We are calling on the SFMTA to cease its practice of discrimination. Specifically:


  • Going forward, only offer design alternatives for publicly-funded projects that impact the transportation infrastructure that do not disproportionately discriminate against women.
  • Renovate its bike network to close the gender gap over three years, with targets to meet every year.
  • Immediately revise its public bike parking standards to be fully inclusive of women using all manner of bicycles, including pregnant and disabled women.
  • Renovate its existing bike parking to conform to these standards over three years, with targets to meet every year.
  • Update and reaffirm its commitment to the principles developed at the Convention on the Elimination of all Forms of Discrimination Against Women, currently enshrined in our city code, by updating the code to reflect new, aggressive goals for eliminating discrimination against people who identify as women, and particularly women of color, in San Francisco.


To be clear, we are not calling for a stop work order on projects currently underway. While we strongly encourage the City to include monitoring the impact of its work on people who identify as women, people of color and other underrepresented groups as part of its project development and assessment, there is absolutely no need to start from scratch on determining what is needed to end this pattern of discrimination. The research is extensive enough and crystal clear on the main driver of the current gender gap: the lack of physical protection for women who want to use our bike network, and lack of bike parking that considers our bodies and bikes.


To date, the City has largely relied on education and enforcement to address safety concerns for people biking. But education and enforcement alone have been shown repeatedly to have little impact on people’s perception of street safety, and overall biking rates. Infrastructure is absolutely essential to behavior change. After all, no matter how well educated, people by nature make mistakes, particularly kids. But any reasonable person should be able to agree that the price of those mistakes should never be death or serious injury. Hence the need for protected space for biking, separated as much as possible from people driving cars.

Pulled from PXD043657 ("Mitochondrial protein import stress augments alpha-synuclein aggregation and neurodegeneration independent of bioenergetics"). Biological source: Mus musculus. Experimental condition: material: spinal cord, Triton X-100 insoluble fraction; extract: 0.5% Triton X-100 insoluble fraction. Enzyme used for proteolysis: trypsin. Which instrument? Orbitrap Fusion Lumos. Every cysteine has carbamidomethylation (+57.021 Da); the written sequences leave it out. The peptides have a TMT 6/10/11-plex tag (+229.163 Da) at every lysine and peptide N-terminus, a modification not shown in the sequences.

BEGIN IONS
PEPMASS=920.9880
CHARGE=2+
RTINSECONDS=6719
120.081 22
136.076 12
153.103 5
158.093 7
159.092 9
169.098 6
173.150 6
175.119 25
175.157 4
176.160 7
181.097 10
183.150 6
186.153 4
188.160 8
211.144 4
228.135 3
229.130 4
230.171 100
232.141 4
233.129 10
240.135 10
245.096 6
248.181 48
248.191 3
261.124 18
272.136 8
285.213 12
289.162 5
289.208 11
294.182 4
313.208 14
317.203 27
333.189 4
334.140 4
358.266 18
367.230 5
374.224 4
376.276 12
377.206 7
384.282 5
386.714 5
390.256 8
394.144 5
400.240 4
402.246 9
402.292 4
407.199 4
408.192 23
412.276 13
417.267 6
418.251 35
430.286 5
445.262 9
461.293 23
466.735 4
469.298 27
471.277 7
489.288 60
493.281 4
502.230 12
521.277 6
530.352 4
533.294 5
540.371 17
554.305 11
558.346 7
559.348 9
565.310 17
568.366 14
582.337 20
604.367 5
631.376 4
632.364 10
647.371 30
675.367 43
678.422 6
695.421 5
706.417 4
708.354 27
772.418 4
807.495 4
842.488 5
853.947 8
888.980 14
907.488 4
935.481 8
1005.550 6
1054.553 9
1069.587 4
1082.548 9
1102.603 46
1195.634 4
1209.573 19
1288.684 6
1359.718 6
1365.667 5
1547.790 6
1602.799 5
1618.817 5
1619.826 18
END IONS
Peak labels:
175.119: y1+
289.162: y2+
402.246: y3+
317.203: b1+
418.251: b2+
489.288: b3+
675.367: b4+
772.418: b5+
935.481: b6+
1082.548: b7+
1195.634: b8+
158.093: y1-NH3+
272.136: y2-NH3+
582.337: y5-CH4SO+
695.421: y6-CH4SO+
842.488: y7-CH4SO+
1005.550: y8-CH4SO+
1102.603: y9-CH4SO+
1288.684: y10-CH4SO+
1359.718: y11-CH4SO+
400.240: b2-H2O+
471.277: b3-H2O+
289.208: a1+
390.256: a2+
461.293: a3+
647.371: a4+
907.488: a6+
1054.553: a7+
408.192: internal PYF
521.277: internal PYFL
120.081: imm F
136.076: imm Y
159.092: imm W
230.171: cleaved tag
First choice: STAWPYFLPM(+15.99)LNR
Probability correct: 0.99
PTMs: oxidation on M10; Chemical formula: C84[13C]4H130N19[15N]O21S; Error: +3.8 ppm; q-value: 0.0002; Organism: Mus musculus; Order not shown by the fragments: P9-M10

Moreover, enforcement in particular is complicated by the overwhelmingly white, male gaze it tends to bring, which has resulted in too much bias, and, too often, outright danger to people caught in its net. The recent Department of Justice report on the racially discriminatory practices of the SFPD make it especially important that the City not rely on its enforcement officers to keep our streets safe from traffic violence.

San Francisco has the legal authority to design and build these facilities, and has a long history of leading the state and country in its designs. It is simply choosing not to. Citizen groups, including the San Francisco Bicycle Advisory Committee, are purely advisory. They may have an impact on occasional impacts. But additional female representation on these committees, or better involvement in government outreach meetings on specific projects alone is unlikely to yield a substantially different outcome. As most women and people of color have experienced first hand, it is very hard to feel comfortable speaking up in those environments as we are often silenced or ignored. Moreover, even the boldest among us will not be heard if the City is not actively listening for our voice.


San Francisco currently spends at most around 2% of its multi-billion dollar transportation budget on bicycling. Bicycling infrastructure is extremely cheap and high impact. The City has the money to invest in righting the discrimination it has exercised over the last decade or so. It has simply chosen not to do so. The City has traditionally funded most bicycling projects from our local sales tax. Voters recently rejected a renewal of that sales tax, making it even more likely that the SFMTA and other agencies will put few resources towards fixing its long-standing pattern of discrimination. We are asking for your help to reaffirm our rights as a woman to safe, free use of our city’s public streets.


We ask that, in the next two months, your staff present a comprehensive plan and budget to rectify and eliminate the discriminatory use of public funds.



Her Bike Lane



We are a group of ordinary women — mostly moms — who are fed up with San Francisco’s disregard for the needs of women on our streets. We just want to ride our bikes to get around town, with confidence and smiles.



SFTMA Board of Directors

Tilly Chang, Director of the SFCTA

SFCTA Board of Directors

Grace Crunican, General Manager of BART